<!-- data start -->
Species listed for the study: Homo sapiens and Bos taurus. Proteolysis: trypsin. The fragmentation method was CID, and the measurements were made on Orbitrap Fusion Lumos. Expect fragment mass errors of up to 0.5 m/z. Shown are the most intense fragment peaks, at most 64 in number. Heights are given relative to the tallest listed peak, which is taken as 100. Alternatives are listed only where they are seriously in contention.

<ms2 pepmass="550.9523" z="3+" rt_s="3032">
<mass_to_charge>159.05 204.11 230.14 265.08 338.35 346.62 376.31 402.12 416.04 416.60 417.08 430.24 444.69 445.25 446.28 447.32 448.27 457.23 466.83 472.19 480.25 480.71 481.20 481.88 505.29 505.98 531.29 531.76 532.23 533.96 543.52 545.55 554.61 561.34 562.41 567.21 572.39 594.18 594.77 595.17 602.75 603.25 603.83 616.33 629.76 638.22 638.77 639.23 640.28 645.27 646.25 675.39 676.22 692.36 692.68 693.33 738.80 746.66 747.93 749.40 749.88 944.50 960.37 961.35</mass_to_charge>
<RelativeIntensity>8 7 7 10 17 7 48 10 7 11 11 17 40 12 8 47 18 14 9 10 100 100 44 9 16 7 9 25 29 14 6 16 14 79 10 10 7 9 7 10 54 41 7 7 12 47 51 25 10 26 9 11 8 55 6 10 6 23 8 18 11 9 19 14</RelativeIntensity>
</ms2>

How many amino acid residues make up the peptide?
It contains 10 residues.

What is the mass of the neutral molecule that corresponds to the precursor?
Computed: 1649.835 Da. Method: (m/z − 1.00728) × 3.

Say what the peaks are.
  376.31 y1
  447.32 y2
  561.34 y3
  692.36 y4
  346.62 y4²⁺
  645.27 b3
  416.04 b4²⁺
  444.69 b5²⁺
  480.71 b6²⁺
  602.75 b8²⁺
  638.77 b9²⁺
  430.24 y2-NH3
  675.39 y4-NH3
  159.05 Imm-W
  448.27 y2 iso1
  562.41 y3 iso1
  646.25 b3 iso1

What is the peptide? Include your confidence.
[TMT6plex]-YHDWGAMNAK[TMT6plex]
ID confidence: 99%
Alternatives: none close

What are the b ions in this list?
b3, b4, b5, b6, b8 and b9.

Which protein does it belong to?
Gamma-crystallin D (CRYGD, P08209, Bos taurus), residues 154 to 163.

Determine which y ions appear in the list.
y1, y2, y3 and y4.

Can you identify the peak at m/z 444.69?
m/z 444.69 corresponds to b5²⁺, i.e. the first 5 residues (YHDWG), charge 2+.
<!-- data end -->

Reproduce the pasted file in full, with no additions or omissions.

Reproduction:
Species listed for the study: Homo sapiens and Bos taurus. Proteolysis: trypsin. The fragmentation method was CID, and the measurements were made on Orbitrap Fusion Lumos. Expect fragment mass errors of up to 0.5 m/z. Shown are the most intense fragment peaks, at most 64 in number. Heights are given relative to the tallest listed peak, which is taken as 100. Alternatives are listed only where they are seriously in contention.

<ms2 pepmass="550.9523" z="3+" rt_s="3032">
<mass_to_charge>159.05 204.11 230.14 265.08 338.35 346.62 376.31 402.12 416.04 416.60 417.08 430.24 444.69 445.25 446.28 447.32 448.27 457.23 466.83 472.19 480.25 480.71 481.20 481.88 505.29 505.98 531.29 531.76 532.23 533.96 543.52 545.55 554.61 561.34 562.41 567.21 572.39 594.18 594.77 595.17 602.75 603.25 603.83 616.33 629.76 638.22 638.77 639.23 640.28 645.27 646.25 675.39 676.22 692.36 692.68 693.33 738.80 746.66 747.93 749.40 749.88 944.50 960.37 961.35</mass_to_charge>
<RelativeIntensity>8 7 7 10 17 7 48 10 7 11 11 17 40 12 8 47 18 14 9 10 100 100 44 9 16 7 9 25 29 14 6 16 14 79 10 10 7 9 7 10 54 41 7 7 12 47 51 25 10 26 9 11 8 55 6 10 6 23 8 18 11 9 19 14</RelativeIntensity>
</ms2>

How many amino acid residues make up the peptide?
It contains 10 residues.

What is the mass of the neutral molecule that corresponds to the precursor?
Computed: 1649.835 Da. Method: (m/z − 1.00728) × 3.

Say what the peaks are.
  376.31 y1
  447.32 y2
  561.34 y3
  692.36 y4
  346.62 y4²⁺
  645.27 b3
  416.04 b4²⁺
  444.69 b5²⁺
  480.71 b6²⁺
  602.75 b8²⁺
  638.77 b9²⁺
  430.24 y2-NH3
  675.39 y4-NH3
  159.05 Imm-W
  448.27 y2 iso1
  562.41 y3 iso1
  646.25 b3 iso1

What is the peptide? Include your confidence.
[TMT6plex]-YHDWGAMNAK[TMT6plex]
ID confidence: 99%
Alternatives: none close

What are the b ions in this list?
b3, b4, b5, b6, b8 and b9.

Which protein does it belong to?
Gamma-crystallin D (CRYGD, P08209, Bos taurus), residues 154 to 163.

Determine which y ions appear in the list.
y1, y2, y3 and y4.

Can you identify the peak at m/z 444.69?
m/z 444.69 corresponds to b5²⁺, i.e. the first 5 residues (YHDWG), charge 2+.